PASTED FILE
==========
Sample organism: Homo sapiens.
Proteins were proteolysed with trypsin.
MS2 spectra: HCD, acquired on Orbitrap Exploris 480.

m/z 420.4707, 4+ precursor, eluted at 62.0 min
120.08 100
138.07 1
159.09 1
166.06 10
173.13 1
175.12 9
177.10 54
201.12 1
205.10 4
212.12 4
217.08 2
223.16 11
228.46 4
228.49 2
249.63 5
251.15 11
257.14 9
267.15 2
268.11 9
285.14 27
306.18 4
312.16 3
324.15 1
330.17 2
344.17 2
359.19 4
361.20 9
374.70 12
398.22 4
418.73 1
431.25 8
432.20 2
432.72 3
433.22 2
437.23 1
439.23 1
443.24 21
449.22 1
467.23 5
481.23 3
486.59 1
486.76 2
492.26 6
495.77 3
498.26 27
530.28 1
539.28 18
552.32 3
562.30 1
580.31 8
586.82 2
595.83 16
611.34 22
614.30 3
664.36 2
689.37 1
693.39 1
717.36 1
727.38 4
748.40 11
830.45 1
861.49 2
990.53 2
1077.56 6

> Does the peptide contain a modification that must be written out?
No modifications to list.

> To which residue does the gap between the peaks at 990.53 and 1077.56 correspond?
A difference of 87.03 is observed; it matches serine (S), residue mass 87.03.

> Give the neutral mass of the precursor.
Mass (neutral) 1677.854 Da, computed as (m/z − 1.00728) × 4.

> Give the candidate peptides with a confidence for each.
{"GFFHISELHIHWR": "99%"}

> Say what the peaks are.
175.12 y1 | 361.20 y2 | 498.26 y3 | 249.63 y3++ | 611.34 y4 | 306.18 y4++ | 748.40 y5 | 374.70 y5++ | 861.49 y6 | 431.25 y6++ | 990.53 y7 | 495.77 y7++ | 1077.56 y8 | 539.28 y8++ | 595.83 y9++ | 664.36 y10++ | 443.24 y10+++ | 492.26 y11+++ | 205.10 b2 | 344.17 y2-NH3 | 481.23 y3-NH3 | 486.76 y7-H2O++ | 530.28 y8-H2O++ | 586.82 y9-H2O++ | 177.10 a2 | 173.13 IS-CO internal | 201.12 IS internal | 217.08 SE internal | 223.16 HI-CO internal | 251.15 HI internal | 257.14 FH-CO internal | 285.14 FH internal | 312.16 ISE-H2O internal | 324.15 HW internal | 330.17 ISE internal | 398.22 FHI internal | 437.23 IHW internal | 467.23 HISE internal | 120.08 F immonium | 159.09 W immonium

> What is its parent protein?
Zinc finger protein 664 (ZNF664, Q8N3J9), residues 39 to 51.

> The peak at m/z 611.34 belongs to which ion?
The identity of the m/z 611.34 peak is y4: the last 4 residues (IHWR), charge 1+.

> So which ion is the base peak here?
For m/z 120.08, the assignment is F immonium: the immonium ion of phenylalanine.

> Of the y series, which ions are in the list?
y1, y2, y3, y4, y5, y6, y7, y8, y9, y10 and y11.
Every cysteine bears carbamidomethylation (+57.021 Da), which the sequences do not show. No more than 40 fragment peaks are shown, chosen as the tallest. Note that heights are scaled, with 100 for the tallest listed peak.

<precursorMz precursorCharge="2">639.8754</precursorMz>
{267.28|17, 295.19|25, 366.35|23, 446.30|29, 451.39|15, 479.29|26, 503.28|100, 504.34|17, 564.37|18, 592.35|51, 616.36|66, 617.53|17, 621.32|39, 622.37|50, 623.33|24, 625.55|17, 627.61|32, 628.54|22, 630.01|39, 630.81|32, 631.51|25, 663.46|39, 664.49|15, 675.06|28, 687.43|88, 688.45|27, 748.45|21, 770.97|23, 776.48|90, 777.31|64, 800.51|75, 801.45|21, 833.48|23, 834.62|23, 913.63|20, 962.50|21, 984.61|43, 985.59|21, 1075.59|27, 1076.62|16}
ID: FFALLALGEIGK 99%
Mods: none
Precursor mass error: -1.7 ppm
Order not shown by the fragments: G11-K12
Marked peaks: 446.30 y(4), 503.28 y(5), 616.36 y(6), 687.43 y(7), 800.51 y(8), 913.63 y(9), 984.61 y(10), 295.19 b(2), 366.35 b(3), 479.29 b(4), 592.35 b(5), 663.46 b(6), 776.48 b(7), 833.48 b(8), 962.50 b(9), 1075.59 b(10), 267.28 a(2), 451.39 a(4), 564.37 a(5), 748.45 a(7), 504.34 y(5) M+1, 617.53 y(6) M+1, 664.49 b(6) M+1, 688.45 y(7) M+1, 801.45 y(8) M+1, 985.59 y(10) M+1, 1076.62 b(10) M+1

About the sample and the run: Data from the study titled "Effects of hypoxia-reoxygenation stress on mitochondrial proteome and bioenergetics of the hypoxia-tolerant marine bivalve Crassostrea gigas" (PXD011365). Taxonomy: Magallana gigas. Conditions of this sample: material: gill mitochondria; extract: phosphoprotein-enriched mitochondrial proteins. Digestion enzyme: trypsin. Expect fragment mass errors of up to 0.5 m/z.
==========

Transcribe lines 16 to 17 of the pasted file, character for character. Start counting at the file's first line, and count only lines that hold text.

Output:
223.16 11
228.46 4